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dc.contributor.authorLanglois Lopez, Samuel
dc.contributor.authorBond, AL
dc.contributor.authorO’Hanlon, Nina J
dc.contributor.authorWilson, Jared M
dc.contributor.authorVitz, Andrew
dc.contributor.authorMostello, Carolyn S
dc.contributor.authorHamilton, Frederick
dc.contributor.authorRail, Jean-François
dc.contributor.authorWelch, Linda
dc.contributor.authorBoettcher, Ruth
dc.contributor.authorWilhelm, Sabina I
dc.contributor.authorAnker-Nilssen, Tycho
dc.contributor.authorDaunt, Francis
dc.contributor.authorMasden, Elizabeth
dc.date.accessioned2022-11-25T14:52:37Z
dc.date.available2022-11-25T14:52:37Z
dc.date.issued2022-05-13
dc.date.submitted2022-01-17
dc.identifier.citation: Langlois Lopez S, Bond AL, O’Hanlon NJ, Wilson JM, Vitz A, Mostello CS, Hamilton F, Rail J-F, Welch L, Boettcher R, Wilhelm SI, Anker-Nilssen T, Daunt F, Masden E (2022). Global population and conservation status of the Great Black-backed Gull Larus marinus. Bird Conservation International,1–11 https://doi.org/10.1017/S0959270922000181en_US
dc.identifier.issn0959-2709
dc.identifier.doi10.1017/s0959270922000181
dc.identifier.urihttp://hdl.handle.net/10141/623034
dc.description.abstractThe Great Black-backed Gull Larus marinus is a generalist species that inhabits temperate and arctic coasts of the north Atlantic Ocean. In recent years, there has been growing concern about population declines at local and regional scales; however, there has been no attempt to robustly assess Great Black-backed Gull population trends across its global range. We obtained the most recent population counts across the species’ range and analysed population trends at a global, continental, and national scale over the most recent three-generation period (1985–2021) following IUCN Red List criteria. We found that, globally, the species has declined by 43%–48% over this period (1.2–1.3% per annum, respectively), from an estimated 291,000 breeding pairs to 152,000–165,000 breeding pairs under two different scenarios. North American populations declined more steeply than European ones (68% and 28%, respectively). We recommend that Great Black-backed Gull should be uplisted from ‘Least Concern’ to ‘Vulnerable’ on the IUCN Red List of Threatened Species under criterion A2 (an estimated reduction in population size >30% over three generations).en_US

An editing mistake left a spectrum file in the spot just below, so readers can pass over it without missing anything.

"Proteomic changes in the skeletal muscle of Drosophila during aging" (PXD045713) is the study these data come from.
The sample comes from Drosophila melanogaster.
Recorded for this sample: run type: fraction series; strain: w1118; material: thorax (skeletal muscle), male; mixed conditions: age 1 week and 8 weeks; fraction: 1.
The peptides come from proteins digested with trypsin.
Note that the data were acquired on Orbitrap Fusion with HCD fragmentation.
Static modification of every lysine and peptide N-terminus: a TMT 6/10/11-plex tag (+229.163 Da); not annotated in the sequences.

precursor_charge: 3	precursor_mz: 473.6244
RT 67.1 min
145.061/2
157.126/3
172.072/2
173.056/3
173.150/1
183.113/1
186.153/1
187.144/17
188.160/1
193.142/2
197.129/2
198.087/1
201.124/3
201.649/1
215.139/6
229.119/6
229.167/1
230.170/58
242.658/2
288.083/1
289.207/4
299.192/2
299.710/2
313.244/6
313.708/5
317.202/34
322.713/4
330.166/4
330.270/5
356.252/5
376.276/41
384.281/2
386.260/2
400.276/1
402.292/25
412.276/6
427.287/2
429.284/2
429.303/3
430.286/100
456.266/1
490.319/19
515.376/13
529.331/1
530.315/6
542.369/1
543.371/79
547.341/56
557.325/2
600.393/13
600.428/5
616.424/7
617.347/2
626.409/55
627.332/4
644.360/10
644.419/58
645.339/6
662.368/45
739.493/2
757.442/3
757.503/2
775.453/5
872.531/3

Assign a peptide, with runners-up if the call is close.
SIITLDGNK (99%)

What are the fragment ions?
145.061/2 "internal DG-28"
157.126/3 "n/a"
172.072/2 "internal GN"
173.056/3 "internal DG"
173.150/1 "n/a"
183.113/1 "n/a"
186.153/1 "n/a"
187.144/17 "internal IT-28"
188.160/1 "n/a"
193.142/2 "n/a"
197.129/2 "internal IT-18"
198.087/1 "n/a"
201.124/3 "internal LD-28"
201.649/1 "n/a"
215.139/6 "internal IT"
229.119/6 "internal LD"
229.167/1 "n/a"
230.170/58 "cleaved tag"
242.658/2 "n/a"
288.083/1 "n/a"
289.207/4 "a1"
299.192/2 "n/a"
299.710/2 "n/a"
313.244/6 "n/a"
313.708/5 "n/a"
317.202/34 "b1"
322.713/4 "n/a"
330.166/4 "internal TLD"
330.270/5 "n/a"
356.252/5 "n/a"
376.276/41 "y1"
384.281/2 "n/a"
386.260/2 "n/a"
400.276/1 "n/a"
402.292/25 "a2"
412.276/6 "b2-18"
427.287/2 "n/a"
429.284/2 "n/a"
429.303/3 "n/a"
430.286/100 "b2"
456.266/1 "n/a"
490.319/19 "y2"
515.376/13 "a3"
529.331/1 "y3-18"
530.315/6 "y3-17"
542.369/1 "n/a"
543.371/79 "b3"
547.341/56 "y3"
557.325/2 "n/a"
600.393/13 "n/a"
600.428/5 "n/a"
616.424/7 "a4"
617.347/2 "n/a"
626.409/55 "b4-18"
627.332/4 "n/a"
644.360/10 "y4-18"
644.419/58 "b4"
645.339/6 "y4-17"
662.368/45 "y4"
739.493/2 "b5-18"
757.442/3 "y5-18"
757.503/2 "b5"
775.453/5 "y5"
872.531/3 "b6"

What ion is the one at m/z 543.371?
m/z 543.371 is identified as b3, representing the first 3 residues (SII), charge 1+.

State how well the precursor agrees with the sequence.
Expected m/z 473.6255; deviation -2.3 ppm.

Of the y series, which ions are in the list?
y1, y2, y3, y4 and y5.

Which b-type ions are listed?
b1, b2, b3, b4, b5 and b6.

dc.language.isoenen_US
dc.publisherCambridge University Press (CUP)en_US
dc.rightsopenAccessen_US
dc.rights.urihttps://creativecommons.org/licenses/by/4.0/
dc.titleGlobal population and conservation status of the Great Black-backed Gull Larus marinusen_US
dc.typeJournal Articleen_US
dc.identifier.eissn1474-0001
dc.identifier.journalBird Conservation Internationalen_US
dc.date.updated2022-11-24T11:55:01Z
dc.identifier.startpage1-11en_US
elements.import.authorLanglois Lopez, Samuel
elements.import.authorBond, Alexander L
elements.import.authorO’Hanlon, Nina J
elements.import.authorWilson, Jared M
elements.import.authorVitz, Andrew
elements.import.authorMostello, Carolyn S
elements.import.authorHamilton, Frederick
elements.import.authorRail, Jean-François
elements.import.authorWelch, Linda
elements.import.authorBoettcher, Ruth
elements.import.authorWilhelm, Sabina I
elements.import.authorAnker-Nilssen, Tycho
elements.import.authorDaunt, Francis
elements.import.authorMasden, Elizabeth
dc.description.nhmCopyright ©TheAuthor(s), 2022. Published by Cambridge University Press on behalf of BirdLife International. This is an Open Access article, distributed under the terms of the Creative Commons Attribution licence (http:// creativecommons.org/licenses/by/4.0), which permits unrestricted re-use, distribution and reproduction, provided the original article is properly cited. The attached file is the published version of the article.en_US
dc.description.nhmNHM Repository
dc.subject.nhmLarus gullsen_US
dc.subject.nhmgull populationsen_US
dc.subject.nhmpopulation assessmenten_US
dc.subject.nhmpopulation ecologyen_US
dc.subject.nhmbird conservationen_US
refterms.dateFOA2022-11-25T14:52:38Z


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